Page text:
Catherine arrives on the scene, damaged herself from a relationship that went wrong. After meeting Catherine, who finds his letter, he is persuaded into opening it. He cannot believe what he has read, so he hauls anchor and leaves with Max, on a mission to the south of France. He has hopes of making peace with his loss, to find himself and who he really is, and to heal himself in order to discover the end of his own story. Max too, has high hopes of gathering material for his next novel. 

Whilst on their travels in the boat, they come across a number of interesting people and places. The description is just divine. I felt like I was on this journey with them. They have dealings with the police, spend some time with Anke, Ida and Corinna, meet some Brits when the boat ended up across the river and the wrong way round. Having little money, Perdu traded books for essentials that they needed. It seems to me, quite a delightful way of doing business. 

“Ahoy, you book paramedics. Doing some crazy cruising there!”

One of the most interesting characters they meet for me is Cuneo. He becomes the chef of the group. He creates the most stunning dishes that got my own mouth watering through the description. A lovely little touch at the end of the novel, is a selection of the recipes provided for us to recreate the magic at home. This really is a nice touch, and again for me, another love (baking/cooking). 

Their journey calmly continues, but is abruptly brought to shock as the men witness a woman swirling about in a raging storm in the sea. They haul her in and we learn she is called Samantha, she actively fell in on purpose and wanted to feel alive. For me, she is presented as being the female version of Perdu. Their interaction is significant within the novel – but I won’t reveal too much here! 

“I wanted to know what it felt like to jump into the river in this weather. The river looked so interesting, like soup gone wild. I wanted to know if I’d feel afraid in that soup or if my fear would tell me something important.”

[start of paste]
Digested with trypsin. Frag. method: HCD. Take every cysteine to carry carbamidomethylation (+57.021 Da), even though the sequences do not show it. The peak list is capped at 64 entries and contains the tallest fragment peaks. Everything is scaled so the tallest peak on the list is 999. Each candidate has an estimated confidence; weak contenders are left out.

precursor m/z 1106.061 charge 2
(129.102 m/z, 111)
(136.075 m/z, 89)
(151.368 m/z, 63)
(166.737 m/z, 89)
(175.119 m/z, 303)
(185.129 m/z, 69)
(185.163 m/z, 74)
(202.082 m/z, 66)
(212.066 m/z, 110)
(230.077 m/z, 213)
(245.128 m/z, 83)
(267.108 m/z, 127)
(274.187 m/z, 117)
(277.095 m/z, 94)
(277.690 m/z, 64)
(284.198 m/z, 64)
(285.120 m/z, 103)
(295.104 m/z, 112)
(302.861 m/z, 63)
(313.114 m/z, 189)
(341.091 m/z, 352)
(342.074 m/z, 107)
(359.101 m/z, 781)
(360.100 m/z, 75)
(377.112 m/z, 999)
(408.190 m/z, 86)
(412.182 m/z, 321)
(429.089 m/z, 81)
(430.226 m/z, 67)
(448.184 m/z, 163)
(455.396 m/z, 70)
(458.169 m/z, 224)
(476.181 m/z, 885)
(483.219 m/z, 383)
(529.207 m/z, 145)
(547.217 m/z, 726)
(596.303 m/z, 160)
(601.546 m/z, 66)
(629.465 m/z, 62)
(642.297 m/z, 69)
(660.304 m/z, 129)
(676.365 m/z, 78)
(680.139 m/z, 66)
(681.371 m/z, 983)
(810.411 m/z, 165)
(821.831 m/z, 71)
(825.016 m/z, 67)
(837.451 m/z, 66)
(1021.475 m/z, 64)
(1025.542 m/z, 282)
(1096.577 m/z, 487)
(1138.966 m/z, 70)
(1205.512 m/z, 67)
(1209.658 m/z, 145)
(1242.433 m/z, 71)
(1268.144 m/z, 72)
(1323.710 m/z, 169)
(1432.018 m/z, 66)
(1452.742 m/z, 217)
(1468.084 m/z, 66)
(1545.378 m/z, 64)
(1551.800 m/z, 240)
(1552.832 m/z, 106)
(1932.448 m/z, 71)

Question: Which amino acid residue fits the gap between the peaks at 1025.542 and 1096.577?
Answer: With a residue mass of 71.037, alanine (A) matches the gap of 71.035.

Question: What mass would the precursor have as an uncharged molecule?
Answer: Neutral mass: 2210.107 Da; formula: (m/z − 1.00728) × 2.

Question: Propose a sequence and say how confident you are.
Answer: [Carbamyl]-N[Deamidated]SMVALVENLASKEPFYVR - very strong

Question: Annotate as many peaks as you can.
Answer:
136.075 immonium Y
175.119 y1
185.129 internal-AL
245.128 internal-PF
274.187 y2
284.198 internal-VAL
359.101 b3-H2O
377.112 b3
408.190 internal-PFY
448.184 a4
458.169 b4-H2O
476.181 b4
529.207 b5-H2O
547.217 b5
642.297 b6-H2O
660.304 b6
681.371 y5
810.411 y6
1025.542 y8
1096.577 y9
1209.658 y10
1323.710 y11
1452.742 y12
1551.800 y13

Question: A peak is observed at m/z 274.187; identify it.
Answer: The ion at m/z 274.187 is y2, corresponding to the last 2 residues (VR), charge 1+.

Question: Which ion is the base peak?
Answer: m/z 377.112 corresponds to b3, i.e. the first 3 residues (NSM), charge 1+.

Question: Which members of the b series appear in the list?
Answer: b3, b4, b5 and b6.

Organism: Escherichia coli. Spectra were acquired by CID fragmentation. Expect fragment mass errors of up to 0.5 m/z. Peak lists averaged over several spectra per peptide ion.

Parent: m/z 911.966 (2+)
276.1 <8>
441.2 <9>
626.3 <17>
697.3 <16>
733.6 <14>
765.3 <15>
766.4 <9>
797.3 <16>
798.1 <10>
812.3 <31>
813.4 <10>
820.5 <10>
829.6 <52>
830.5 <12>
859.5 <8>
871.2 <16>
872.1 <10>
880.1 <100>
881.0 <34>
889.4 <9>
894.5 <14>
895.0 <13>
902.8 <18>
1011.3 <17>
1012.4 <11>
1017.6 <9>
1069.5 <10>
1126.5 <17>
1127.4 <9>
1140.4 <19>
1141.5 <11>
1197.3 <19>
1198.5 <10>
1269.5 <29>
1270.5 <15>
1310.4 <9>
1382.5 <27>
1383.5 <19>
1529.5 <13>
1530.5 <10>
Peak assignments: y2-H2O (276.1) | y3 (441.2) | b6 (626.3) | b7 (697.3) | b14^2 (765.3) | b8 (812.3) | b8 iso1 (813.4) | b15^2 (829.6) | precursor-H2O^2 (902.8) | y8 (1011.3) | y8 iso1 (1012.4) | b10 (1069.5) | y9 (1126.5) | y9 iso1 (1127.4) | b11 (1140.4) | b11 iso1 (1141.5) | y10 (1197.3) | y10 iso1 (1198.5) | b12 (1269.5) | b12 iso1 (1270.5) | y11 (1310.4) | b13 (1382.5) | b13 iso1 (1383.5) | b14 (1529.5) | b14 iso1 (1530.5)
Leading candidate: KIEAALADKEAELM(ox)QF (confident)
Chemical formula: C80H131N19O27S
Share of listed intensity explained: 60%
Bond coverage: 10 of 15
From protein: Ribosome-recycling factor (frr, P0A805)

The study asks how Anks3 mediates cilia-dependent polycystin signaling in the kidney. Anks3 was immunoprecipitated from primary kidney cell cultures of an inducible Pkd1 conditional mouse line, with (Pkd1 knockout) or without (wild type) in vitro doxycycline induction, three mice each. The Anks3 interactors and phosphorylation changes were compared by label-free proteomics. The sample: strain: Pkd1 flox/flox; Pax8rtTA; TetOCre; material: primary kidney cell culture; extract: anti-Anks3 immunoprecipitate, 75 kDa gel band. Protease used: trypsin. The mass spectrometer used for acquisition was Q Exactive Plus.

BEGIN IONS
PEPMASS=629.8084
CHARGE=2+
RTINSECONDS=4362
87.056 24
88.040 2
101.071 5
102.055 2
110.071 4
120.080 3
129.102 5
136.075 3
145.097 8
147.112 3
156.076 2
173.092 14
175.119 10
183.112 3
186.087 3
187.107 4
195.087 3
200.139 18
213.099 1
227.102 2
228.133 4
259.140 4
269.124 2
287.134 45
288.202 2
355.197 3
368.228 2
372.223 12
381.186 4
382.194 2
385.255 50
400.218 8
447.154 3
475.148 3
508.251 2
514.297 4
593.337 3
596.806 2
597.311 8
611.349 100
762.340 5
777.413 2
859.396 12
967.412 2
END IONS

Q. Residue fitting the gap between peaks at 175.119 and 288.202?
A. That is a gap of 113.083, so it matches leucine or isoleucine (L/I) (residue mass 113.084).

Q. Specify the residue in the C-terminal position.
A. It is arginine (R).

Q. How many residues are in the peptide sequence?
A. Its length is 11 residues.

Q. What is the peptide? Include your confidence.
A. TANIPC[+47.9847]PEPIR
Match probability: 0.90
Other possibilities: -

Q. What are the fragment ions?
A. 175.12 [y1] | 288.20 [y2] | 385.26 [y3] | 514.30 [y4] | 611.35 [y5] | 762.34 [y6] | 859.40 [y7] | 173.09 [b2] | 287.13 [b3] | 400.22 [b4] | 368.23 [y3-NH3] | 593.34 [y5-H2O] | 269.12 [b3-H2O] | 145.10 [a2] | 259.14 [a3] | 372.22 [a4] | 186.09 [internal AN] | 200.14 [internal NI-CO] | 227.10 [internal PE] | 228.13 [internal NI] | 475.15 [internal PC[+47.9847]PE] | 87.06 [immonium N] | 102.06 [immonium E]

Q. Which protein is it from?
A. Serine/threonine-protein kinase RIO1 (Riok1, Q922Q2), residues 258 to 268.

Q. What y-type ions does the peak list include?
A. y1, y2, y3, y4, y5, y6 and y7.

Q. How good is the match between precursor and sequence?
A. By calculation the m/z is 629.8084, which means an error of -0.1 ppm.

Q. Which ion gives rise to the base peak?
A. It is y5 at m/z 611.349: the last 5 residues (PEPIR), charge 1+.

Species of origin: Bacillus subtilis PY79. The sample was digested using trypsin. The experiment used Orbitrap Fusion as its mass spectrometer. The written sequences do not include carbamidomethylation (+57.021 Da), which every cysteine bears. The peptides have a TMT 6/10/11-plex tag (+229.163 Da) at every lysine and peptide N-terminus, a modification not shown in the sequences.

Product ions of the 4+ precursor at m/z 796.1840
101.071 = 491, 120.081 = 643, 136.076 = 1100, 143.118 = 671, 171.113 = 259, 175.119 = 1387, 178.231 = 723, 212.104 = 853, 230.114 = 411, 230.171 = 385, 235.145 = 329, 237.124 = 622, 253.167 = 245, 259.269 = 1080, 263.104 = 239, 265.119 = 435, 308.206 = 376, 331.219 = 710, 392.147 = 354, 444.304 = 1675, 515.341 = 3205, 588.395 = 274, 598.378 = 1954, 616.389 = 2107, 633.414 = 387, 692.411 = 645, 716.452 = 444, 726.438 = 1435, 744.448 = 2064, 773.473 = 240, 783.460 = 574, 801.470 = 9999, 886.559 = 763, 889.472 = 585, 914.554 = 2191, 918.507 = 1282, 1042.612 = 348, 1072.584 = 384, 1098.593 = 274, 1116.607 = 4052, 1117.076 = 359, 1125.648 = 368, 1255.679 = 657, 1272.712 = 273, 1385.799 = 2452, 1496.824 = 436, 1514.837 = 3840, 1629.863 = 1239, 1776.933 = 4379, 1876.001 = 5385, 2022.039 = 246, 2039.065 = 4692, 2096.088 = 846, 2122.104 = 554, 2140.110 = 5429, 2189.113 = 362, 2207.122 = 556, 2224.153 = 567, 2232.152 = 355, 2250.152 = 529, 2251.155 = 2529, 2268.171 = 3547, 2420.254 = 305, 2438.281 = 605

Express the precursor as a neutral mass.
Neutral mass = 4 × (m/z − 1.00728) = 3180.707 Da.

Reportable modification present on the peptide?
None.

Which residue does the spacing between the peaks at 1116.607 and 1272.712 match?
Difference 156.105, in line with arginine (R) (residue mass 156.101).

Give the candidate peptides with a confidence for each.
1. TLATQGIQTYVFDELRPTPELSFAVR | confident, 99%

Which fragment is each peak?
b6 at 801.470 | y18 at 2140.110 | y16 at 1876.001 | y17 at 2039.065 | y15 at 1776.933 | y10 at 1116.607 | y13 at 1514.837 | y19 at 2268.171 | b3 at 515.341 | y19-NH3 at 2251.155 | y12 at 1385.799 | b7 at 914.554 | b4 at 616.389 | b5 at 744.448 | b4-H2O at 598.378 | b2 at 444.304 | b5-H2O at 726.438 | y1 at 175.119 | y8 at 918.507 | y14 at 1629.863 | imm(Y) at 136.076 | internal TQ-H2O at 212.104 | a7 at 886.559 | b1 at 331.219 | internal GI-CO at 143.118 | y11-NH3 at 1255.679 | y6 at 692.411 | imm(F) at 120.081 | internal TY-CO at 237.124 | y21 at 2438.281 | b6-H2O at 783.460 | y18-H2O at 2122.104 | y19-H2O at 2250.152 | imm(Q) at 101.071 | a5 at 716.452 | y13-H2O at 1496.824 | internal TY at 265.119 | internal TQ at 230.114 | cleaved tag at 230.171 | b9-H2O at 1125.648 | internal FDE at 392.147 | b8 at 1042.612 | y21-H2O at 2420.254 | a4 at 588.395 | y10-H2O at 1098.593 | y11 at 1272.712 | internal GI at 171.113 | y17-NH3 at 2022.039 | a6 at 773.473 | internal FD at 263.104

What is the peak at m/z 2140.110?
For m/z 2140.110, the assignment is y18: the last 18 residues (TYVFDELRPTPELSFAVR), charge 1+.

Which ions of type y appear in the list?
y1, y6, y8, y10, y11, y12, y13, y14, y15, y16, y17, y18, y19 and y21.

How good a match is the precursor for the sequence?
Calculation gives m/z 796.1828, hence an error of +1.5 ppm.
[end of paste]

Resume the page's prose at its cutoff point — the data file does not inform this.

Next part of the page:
A short while after Perdu decides he needs to find himself on his own. Max meets a girl, falls in love and eventually finds inspiration for writing in a new form. For Perdu he needs to follow his journey to find peace within himself. One thing he does realise is that he needs Catherine in his life, and thankfully she feels the same. 

“I don’t know if it’ll work out or if we can avoid hurting each other. Probably not, because we’re human. However, what I do know now, now that this moment I have craved has arrived, is that it’s easier to fall asleep with you in my life. And to wake up. And to love.”

The end of the journey circles back to his original love, Manon and her husband. They meet, and without revealing too much of the story, Perdu is healed and able to move onto a new relationship. Max has published a new story that is doing well and the novel ends tied up in a neat little bow, dusted with happiness.  

Whilst Perdu is essentially telling this story, there are also two other strands of narration via letters. There are the letters of Perdu and Catherine. As well as this, there is also the diary style of Manon. I appreciated that her chapters has titles and a different font. She is an interesting character and appears to show no mercy. However she acts for others, but this is not revealed until near the  close of the novel. 

“I came because you went.”

I really enjoyed this novel. It’s had to place it in a particular genre. There’s food, travel, healing, love, death, hurt and of course books. Some famous writers are also dropped within the narrative e.g. Orwell and Wilde. My only criticism is that there were a lot of characters, whom I really liked, but they were only fleeting. I wanted more time with them, but then the book would have been criticised for being incredibly long! The relationship between Max and Perdu I did like, they become close like father and son which is incredibly touching. 

As well as the recipes at the end, there is also ‘Jean Perdu’s Emergency Literary Pharmacy from Adams to Von Arnim’. Here there is a list of books, what they treat and a list of possible side effects. Again, I saw this as a lovely touch and another reason to make this novel stand out from the crowd. 

My only wish, and curiosity almost, is that I could visit and be recommended a book from the magic healer. Maybe in my dreams, or imagination? 

BL xx